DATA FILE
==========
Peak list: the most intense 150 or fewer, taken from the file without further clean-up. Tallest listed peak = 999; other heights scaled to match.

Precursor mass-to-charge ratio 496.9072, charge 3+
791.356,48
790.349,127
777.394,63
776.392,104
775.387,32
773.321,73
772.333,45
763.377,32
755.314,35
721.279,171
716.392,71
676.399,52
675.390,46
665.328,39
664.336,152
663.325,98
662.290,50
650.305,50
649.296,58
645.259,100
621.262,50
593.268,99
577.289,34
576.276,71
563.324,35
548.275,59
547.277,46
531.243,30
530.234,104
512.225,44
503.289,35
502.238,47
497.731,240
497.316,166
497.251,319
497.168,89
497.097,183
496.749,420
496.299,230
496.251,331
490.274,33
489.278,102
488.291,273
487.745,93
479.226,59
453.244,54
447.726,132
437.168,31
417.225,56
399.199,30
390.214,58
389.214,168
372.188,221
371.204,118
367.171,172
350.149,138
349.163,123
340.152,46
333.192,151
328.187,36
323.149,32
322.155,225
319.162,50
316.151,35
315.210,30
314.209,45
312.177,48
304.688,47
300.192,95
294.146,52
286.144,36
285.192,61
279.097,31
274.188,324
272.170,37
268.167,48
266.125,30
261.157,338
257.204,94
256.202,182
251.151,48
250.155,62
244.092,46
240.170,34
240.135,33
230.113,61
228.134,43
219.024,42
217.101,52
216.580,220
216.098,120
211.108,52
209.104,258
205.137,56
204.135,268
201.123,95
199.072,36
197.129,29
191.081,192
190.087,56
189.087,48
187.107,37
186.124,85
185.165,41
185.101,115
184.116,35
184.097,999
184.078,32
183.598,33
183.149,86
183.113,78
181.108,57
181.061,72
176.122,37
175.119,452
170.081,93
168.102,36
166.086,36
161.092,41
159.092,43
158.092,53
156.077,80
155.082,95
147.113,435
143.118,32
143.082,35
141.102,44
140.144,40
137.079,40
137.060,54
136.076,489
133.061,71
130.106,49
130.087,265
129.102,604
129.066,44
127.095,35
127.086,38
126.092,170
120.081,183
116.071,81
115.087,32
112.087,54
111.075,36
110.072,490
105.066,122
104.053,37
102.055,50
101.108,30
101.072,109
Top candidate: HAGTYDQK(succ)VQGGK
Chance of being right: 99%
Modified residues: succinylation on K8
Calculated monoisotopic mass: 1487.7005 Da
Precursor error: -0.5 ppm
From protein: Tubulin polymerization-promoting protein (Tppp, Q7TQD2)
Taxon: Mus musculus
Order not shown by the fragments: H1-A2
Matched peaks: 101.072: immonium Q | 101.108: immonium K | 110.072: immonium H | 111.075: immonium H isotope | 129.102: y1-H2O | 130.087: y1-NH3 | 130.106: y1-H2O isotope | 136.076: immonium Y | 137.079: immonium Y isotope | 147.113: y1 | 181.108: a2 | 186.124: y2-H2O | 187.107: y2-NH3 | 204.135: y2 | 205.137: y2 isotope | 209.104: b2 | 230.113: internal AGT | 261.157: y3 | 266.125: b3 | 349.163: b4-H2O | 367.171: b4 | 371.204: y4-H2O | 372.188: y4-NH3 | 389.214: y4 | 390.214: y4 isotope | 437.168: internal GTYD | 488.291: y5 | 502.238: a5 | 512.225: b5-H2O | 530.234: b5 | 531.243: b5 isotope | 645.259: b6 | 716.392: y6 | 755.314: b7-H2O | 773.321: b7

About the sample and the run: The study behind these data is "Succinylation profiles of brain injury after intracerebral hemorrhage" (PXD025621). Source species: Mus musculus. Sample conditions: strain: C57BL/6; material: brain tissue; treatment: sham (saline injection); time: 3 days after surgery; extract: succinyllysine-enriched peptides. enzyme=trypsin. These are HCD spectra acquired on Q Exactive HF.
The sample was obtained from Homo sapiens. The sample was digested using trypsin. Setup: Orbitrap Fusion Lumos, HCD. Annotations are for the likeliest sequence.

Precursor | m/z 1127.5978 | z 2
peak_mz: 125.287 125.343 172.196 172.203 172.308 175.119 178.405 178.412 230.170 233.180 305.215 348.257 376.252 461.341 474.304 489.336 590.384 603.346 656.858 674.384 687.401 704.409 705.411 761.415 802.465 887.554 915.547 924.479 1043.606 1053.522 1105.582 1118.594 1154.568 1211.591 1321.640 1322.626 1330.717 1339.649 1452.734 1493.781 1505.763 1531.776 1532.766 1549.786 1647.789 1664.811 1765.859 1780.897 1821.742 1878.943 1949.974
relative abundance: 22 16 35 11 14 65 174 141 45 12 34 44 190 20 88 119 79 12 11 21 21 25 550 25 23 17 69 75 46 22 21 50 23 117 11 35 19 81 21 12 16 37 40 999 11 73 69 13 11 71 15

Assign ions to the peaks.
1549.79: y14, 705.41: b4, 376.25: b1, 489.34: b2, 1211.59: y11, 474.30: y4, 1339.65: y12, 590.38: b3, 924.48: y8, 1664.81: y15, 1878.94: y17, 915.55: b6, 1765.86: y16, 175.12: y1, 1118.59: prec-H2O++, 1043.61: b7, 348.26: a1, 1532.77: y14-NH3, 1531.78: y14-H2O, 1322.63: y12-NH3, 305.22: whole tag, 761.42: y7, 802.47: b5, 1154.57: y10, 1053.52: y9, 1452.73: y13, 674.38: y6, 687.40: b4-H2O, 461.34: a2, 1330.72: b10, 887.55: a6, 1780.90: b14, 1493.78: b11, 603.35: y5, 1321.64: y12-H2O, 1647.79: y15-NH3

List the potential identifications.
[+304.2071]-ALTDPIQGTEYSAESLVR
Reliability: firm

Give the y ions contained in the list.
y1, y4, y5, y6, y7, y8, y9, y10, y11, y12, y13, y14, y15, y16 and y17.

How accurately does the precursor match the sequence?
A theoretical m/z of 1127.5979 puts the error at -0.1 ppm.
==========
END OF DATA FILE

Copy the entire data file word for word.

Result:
Peak list: the most intense 150 or fewer, taken from the file without further clean-up. Tallest listed peak = 999; other heights scaled to match.

Precursor mass-to-charge ratio 496.9072, charge 3+
791.356,48
790.349,127
777.394,63
776.392,104
775.387,32
773.321,73
772.333,45
763.377,32
755.314,35
721.279,171
716.392,71
676.399,52
675.390,46
665.328,39
664.336,152
663.325,98
662.290,50
650.305,50
649.296,58
645.259,100
621.262,50
593.268,99
577.289,34
576.276,71
563.324,35
548.275,59
547.277,46
531.243,30
530.234,104
512.225,44
503.289,35
502.238,47
497.731,240
497.316,166
497.251,319
497.168,89
497.097,183
496.749,420
496.299,230
496.251,331
490.274,33
489.278,102
488.291,273
487.745,93
479.226,59
453.244,54
447.726,132
437.168,31
417.225,56
399.199,30
390.214,58
389.214,168
372.188,221
371.204,118
367.171,172
350.149,138
349.163,123
340.152,46
333.192,151
328.187,36
323.149,32
322.155,225
319.162,50
316.151,35
315.210,30
314.209,45
312.177,48
304.688,47
300.192,95
294.146,52
286.144,36
285.192,61
279.097,31
274.188,324
272.170,37
268.167,48
266.125,30
261.157,338
257.204,94
256.202,182
251.151,48
250.155,62
244.092,46
240.170,34
240.135,33
230.113,61
228.134,43
219.024,42
217.101,52
216.580,220
216.098,120
211.108,52
209.104,258
205.137,56
204.135,268
201.123,95
199.072,36
197.129,29
191.081,192
190.087,56
189.087,48
187.107,37
186.124,85
185.165,41
185.101,115
184.116,35
184.097,999
184.078,32
183.598,33
183.149,86
183.113,78
181.108,57
181.061,72
176.122,37
175.119,452
170.081,93
168.102,36
166.086,36
161.092,41
159.092,43
158.092,53
156.077,80
155.082,95
147.113,435
143.118,32
143.082,35
141.102,44
140.144,40
137.079,40
137.060,54
136.076,489
133.061,71
130.106,49
130.087,265
129.102,604
129.066,44
127.095,35
127.086,38
126.092,170
120.081,183
116.071,81
115.087,32
112.087,54
111.075,36
110.072,490
105.066,122
104.053,37
102.055,50
101.108,30
101.072,109
Top candidate: HAGTYDQK(succ)VQGGK
Chance of being right: 99%
Modified residues: succinylation on K8
Calculated monoisotopic mass: 1487.7005 Da
Precursor error: -0.5 ppm
From protein: Tubulin polymerization-promoting protein (Tppp, Q7TQD2)
Taxon: Mus musculus
Order not shown by the fragments: H1-A2
Matched peaks: 101.072: immonium Q | 101.108: immonium K | 110.072: immonium H | 111.075: immonium H isotope | 129.102: y1-H2O | 130.087: y1-NH3 | 130.106: y1-H2O isotope | 136.076: immonium Y | 137.079: immonium Y isotope | 147.113: y1 | 181.108: a2 | 186.124: y2-H2O | 187.107: y2-NH3 | 204.135: y2 | 205.137: y2 isotope | 209.104: b2 | 230.113: internal AGT | 261.157: y3 | 266.125: b3 | 349.163: b4-H2O | 367.171: b4 | 371.204: y4-H2O | 372.188: y4-NH3 | 389.214: y4 | 390.214: y4 isotope | 437.168: internal GTYD | 488.291: y5 | 502.238: a5 | 512.225: b5-H2O | 530.234: b5 | 531.243: b5 isotope | 645.259: b6 | 716.392: y6 | 755.314: b7-H2O | 773.321: b7

About the sample and the run: The study behind these data is "Succinylation profiles of brain injury after intracerebral hemorrhage" (PXD025621). Source species: Mus musculus. Sample conditions: strain: C57BL/6; material: brain tissue; treatment: sham (saline injection); time: 3 days after surgery; extract: succinyllysine-enriched peptides. enzyme=trypsin. These are HCD spectra acquired on Q Exactive HF.
The sample was obtained from Homo sapiens. The sample was digested using trypsin. Setup: Orbitrap Fusion Lumos, HCD. Annotations are for the likeliest sequence.

Precursor | m/z 1127.5978 | z 2
peak_mz: 125.287 125.343 172.196 172.203 172.308 175.119 178.405 178.412 230.170 233.180 305.215 348.257 376.252 461.341 474.304 489.336 590.384 603.346 656.858 674.384 687.401 704.409 705.411 761.415 802.465 887.554 915.547 924.479 1043.606 1053.522 1105.582 1118.594 1154.568 1211.591 1321.640 1322.626 1330.717 1339.649 1452.734 1493.781 1505.763 1531.776 1532.766 1549.786 1647.789 1664.811 1765.859 1780.897 1821.742 1878.943 1949.974
relative abundance: 22 16 35 11 14 65 174 141 45 12 34 44 190 20 88 119 79 12 11 21 21 25 550 25 23 17 69 75 46 22 21 50 23 117 11 35 19 81 21 12 16 37 40 999 11 73 69 13 11 71 15

Assign ions to the peaks.
1549.79: y14, 705.41: b4, 376.25: b1, 489.34: b2, 1211.59: y11, 474.30: y4, 1339.65: y12, 590.38: b3, 924.48: y8, 1664.81: y15, 1878.94: y17, 915.55: b6, 1765.86: y16, 175.12: y1, 1118.59: prec-H2O++, 1043.61: b7, 348.26: a1, 1532.77: y14-NH3, 1531.78: y14-H2O, 1322.63: y12-NH3, 305.22: whole tag, 761.42: y7, 802.47: b5, 1154.57: y10, 1053.52: y9, 1452.73: y13, 674.38: y6, 687.40: b4-H2O, 461.34: a2, 1330.72: b10, 887.55: a6, 1780.90: b14, 1493.78: b11, 603.35: y5, 1321.64: y12-H2O, 1647.79: y15-NH3

List the potential identifications.
[+304.2071]-ALTDPIQGTEYSAESLVR
Reliability: firm

Give the y ions contained in the list.
y1, y4, y5, y6, y7, y8, y9, y10, y11, y12, y13, y14, y15, y16 and y17.

How accurately does the precursor match the sequence?
A theoretical m/z of 1127.5979 puts the error at -0.1 ppm.